National Gallery of Art
2000B South Club Drive
Landover, MD 20785
Frequently Asked Questions
Below are some of the most frequently asked questions received by the conservation division.
If you do not find an answer to a question that you have, please feel free to email us at [email protected] to submit your query. Questions of general appeal to our website visitors will be posted as time permits.
Q: Does the conservation staff perform appraisals on works of art?
A: No. Due to ethical concerns, potential conflicts of interest, and the professional training and experience that is required to work as an art appraiser, the staff of the conservation division does not perform appraisals.
Q: If I send an image of a work of art, can anyone in conservation tell me if the work is authentic?
A: Works of art are not authenticated for the public by the conservation staff for many of the same reasons that appraisals are not performed.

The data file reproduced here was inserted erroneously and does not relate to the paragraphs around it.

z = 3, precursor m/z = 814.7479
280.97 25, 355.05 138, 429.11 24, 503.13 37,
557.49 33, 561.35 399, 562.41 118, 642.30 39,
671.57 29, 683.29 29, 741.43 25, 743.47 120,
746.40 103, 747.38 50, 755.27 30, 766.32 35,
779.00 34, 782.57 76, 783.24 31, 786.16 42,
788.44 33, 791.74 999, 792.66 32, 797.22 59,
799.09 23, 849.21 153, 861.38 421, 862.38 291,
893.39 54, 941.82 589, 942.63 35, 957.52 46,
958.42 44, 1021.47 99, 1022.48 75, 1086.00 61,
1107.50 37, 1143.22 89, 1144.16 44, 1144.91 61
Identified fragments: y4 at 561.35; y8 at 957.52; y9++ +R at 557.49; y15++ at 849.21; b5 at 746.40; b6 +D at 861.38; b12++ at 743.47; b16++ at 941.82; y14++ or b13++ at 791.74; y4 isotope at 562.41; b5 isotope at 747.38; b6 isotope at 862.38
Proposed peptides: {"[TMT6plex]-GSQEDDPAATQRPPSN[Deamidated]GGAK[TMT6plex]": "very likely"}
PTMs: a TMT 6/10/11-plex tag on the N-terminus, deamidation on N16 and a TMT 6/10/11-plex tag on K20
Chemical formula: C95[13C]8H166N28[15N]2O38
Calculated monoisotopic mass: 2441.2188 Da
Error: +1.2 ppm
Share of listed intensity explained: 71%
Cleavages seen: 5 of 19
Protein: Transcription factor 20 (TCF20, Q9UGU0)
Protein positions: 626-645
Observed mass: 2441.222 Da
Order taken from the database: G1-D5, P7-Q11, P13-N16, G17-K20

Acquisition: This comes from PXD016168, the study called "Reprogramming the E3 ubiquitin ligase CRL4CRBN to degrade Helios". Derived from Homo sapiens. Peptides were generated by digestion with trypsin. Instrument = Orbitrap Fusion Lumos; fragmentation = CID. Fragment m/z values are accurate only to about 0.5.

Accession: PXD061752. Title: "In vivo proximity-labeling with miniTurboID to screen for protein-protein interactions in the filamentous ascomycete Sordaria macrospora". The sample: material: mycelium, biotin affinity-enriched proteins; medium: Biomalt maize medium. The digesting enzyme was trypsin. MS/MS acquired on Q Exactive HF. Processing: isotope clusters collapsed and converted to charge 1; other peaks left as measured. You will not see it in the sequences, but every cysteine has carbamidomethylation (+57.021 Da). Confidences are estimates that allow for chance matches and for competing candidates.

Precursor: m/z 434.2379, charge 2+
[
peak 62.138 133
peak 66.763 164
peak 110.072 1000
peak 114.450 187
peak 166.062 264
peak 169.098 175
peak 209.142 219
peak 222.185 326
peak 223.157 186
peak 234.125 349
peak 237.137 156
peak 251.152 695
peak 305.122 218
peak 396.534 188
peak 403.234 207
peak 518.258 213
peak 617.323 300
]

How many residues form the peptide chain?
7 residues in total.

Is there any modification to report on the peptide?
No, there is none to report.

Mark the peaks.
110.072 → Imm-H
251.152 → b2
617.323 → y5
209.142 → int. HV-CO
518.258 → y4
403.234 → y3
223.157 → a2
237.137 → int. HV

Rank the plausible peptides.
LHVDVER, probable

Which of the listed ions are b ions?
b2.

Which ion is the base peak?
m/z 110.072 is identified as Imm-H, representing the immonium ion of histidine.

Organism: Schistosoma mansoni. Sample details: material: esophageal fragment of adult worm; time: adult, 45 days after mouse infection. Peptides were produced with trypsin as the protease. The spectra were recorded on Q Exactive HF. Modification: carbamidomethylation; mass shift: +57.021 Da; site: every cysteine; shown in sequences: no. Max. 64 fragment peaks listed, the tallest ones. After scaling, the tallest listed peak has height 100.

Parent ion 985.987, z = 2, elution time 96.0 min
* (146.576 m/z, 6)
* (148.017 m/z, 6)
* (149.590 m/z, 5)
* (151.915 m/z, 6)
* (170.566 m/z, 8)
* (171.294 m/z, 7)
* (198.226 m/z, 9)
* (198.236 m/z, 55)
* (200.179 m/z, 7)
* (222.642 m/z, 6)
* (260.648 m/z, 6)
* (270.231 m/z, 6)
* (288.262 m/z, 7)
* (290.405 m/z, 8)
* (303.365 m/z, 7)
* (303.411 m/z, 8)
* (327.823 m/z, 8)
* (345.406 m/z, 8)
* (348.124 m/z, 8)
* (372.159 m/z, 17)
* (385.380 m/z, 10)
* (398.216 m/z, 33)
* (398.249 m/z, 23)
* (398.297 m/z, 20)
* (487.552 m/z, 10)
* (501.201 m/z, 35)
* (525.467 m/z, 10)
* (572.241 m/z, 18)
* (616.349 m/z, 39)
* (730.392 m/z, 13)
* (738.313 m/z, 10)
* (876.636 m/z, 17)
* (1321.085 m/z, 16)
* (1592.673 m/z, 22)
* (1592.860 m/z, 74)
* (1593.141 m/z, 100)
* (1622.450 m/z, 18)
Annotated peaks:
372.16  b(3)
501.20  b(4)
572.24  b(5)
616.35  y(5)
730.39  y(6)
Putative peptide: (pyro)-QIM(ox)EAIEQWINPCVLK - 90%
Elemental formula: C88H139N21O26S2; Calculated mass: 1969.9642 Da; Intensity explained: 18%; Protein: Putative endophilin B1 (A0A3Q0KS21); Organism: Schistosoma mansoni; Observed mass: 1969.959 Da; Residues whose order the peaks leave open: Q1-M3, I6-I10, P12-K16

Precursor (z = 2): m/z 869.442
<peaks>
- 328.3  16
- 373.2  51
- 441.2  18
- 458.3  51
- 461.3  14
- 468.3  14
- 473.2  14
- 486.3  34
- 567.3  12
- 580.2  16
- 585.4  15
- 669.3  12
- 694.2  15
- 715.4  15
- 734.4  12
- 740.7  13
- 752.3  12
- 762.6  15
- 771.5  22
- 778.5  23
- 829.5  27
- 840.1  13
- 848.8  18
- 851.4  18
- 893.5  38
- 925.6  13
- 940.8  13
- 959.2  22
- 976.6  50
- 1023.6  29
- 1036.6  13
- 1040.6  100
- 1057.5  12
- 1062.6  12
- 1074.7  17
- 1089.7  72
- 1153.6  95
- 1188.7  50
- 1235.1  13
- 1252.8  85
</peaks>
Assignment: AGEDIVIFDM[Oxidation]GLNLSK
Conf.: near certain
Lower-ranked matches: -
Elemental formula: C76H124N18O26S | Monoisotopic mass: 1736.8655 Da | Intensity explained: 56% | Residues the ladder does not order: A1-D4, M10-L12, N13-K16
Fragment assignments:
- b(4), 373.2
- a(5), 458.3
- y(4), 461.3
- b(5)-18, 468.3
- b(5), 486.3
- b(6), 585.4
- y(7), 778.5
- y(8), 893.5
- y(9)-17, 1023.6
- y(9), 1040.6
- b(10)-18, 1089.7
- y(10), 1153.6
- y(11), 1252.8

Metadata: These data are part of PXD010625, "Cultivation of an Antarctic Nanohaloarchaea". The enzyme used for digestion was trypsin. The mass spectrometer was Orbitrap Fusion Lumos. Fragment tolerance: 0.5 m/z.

Q: Can a staff conservator treat my work of art at the National Gallery?
A: The National Gallery of Art is a federal facility. The staff is prohibited from conducting private work on-site and is only allowed to perform conservation on works of art belonging to the Gallery. (Some museums not funded by federal or state sources encourage staff to take on private work at the museum and use this service to provide revenue sharing to support ongoing work within their institution.)
Q: How long does it take to perform a treatment on a work of art?
A: The answer depends on the amount and complexity of the work that needs to be done. Something simple may take a few days or weeks, while another treatment may take a year or more to complete. In many cases, careful study of works by the same artist is required to understand how to approach a planned treatment. Conservators also must tend to other important tasks within a workday so these responsibilities extend the time a treatment takes to complete.
See the Resource page and the section on Caring for Your Collection to find out more about ways to safely display and maintain your works of art.